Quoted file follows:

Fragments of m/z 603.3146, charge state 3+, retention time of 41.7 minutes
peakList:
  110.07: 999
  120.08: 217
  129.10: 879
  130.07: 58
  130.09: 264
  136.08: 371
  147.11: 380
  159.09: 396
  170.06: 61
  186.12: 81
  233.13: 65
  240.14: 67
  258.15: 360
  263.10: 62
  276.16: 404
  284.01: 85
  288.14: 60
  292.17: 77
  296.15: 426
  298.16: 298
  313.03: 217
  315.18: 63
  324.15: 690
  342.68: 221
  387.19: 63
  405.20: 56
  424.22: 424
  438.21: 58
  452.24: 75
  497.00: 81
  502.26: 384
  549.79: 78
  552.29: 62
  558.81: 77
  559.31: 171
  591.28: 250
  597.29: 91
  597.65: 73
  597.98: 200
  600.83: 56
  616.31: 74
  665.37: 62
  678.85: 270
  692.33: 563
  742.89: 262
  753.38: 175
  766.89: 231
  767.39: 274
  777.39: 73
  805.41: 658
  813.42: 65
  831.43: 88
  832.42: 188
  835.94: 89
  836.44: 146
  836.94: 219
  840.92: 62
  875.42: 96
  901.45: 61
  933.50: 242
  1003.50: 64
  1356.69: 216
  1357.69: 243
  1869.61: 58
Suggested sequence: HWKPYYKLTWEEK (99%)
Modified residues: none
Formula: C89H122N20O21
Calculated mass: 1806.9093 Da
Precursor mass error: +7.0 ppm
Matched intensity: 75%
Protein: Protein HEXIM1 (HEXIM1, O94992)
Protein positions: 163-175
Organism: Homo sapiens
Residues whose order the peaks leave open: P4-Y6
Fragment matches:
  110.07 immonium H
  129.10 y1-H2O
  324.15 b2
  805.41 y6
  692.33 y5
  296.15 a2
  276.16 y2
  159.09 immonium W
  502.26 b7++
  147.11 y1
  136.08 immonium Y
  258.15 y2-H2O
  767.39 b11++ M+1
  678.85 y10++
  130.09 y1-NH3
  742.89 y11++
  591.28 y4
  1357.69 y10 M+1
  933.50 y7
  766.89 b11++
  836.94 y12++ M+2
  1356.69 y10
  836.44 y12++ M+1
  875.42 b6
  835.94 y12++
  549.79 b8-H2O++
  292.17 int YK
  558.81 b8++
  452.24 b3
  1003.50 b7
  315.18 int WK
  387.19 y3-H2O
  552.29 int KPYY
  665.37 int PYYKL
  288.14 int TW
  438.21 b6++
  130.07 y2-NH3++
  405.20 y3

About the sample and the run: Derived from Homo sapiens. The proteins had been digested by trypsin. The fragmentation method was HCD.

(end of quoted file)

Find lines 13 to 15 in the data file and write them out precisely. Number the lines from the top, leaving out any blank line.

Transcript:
  233.13: 65
  240.14: 67
  258.15: 360